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donald trump is the twitter pr kate w candidate who conquered it. it would be hard for me to see the terrible things said about me. now there is a place where everybody sees it. everybody has this meeting ground now that is largely social media. look at the fake news stories on facebook and twitter. i think that has changed our political system much more than donald trump has. donald trump is the vehicle for it, that understands it. >> i do think that you are right in a sense. i think that we need, people need to be trained in how to absorb and take in media. you need to be media savvy. people sit around and they watch the same news program. they read the same blogs where everyone agrees with them. if you are watching a network that is to the left you are going to believe that donald trump is going to be impeached at any moment. if you are watching on the right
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you think donald trump is the greatest thing since sliced bread. the truth is somewhere in the middle. >> somehow or another we are making the tone donald trump's fault. once again he is responsible. did donald trump cause -- he set the tone. did donald trump cause democrats to say republicans are going to get rid of obamacare it will kill people? donald trump didn't cause democrats to say that. people need to be responsible for their own actions instead of us saying he set the tone so pretty much anything goes. >> that's what glen thrush is getting at. >> let me say this. i'm not going to spend a whole segment defending glen. to me what glen is getting at is donald trump has mainstreamed some of the language in the ways in which we talk about one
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another. lying ted, little marco, low energy jeb . that does not excuse things that democrats say or things that if i said something. if i said something offensive i can't say donald trump's fault. >> there is so much that donald trump has added to the coarseness of the debate. lying ted, crooked hillary. i can deal with that. i agree that it doesn't condone swearing. i think democrats are feeling compelled to match it to show that they are willing to stand up to him and be just as tough. what i think we should all agree on is that when donald trump says you know what the problem in today's society is is that we don't solve enough things in physical confrontation. >> you are engaging in a little bit of both sides do it that is out of whack with reality. donald trump accused ted cruz's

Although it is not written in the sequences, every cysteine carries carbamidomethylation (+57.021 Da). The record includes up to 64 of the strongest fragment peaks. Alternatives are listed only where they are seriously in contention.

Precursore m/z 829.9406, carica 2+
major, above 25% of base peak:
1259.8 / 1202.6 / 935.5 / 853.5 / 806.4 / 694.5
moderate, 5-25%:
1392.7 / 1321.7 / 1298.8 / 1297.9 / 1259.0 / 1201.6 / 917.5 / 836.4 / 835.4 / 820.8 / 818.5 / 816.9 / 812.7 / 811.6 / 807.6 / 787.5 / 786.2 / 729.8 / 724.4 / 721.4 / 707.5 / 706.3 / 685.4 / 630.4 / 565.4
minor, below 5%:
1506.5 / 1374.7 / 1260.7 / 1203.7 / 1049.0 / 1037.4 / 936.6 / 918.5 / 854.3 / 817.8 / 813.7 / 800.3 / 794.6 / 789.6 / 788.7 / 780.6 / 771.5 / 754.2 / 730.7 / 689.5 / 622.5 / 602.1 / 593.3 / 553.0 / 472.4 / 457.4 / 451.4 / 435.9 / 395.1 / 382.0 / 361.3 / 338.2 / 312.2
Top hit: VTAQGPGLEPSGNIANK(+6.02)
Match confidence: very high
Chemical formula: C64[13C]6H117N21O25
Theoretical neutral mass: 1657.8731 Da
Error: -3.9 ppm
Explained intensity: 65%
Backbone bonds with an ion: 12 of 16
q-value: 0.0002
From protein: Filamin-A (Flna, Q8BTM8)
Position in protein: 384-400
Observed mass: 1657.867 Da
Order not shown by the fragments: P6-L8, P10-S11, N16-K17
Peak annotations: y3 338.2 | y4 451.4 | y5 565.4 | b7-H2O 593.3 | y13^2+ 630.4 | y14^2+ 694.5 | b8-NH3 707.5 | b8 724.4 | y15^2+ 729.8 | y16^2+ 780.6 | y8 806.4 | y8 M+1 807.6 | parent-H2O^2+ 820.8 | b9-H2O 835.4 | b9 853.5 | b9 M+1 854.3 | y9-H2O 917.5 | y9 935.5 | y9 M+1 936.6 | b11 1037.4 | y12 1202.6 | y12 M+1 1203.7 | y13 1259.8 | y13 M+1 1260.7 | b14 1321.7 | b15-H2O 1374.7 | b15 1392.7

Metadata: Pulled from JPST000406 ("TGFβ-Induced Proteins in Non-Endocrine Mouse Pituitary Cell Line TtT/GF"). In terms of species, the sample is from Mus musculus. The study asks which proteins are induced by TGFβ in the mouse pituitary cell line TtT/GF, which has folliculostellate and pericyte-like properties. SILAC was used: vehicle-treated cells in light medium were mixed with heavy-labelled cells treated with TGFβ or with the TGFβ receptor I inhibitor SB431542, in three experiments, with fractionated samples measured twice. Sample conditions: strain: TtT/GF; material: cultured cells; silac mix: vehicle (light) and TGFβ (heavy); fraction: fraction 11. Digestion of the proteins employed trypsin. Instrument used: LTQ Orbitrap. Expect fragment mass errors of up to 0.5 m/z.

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father of having something to do with the kennedy assassination and accused clintons of being murderers. a democrat going out and dropping an f bomb one time is not the same thing. and by the way, when you're president of the united states it is far more important to set a proper tone than some random -- >> he said something -- >> what has he said since he was president of the united states -- >> the residue of that, his twitter account has a picture of ted cruz's wife being compared to melania trump. he hasn't apologized. just last week there was a story about groups on the alt right that are militant groups that don paramilitary costume. these are groups that have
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sprung up based on donald trump's cultivating of this nationalism and condoning of violence and they are out there staging rallies where they are looking to beat up liberal demonstrators. >> that is not for a second to say anything that donald trump has said has anything to do with it. >> now believes we are blaming donald trump. if we get rid of obamacare people will die. republicans and donald trump are trying to kill you you can understand how that rhetoric can get so heated that some crazy people can take it to a bad place. >> tara i thought made a really great point. we all can get heated in a setting like this. you can get heated in a bar talking to someone about politics. we all do this because we live this politics. none of us think you know what i should do next? i should go with a rifle and wait and shoot these people. that is the thing.